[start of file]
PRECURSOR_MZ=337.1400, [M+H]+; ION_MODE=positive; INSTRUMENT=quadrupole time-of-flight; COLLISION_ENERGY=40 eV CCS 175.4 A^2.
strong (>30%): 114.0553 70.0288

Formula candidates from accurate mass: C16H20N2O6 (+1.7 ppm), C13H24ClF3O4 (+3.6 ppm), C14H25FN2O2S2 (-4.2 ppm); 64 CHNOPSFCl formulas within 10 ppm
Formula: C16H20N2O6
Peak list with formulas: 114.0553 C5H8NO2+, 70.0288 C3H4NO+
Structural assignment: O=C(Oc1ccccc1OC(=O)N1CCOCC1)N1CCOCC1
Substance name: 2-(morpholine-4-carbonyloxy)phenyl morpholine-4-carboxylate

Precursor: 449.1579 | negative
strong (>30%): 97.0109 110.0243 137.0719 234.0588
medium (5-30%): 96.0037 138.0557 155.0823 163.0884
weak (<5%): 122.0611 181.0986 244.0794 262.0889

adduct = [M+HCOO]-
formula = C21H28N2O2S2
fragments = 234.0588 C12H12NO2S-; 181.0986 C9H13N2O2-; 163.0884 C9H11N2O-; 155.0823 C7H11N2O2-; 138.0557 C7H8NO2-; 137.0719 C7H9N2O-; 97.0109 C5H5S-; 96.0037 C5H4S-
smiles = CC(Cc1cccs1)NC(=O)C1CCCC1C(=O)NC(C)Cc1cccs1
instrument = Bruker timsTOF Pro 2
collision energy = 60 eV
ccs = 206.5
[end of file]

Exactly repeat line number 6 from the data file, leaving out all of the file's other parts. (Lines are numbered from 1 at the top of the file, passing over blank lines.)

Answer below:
Structural assignment: O=C(Oc1ccccc1OC(=O)N1CCOCC1)N1CCOCC1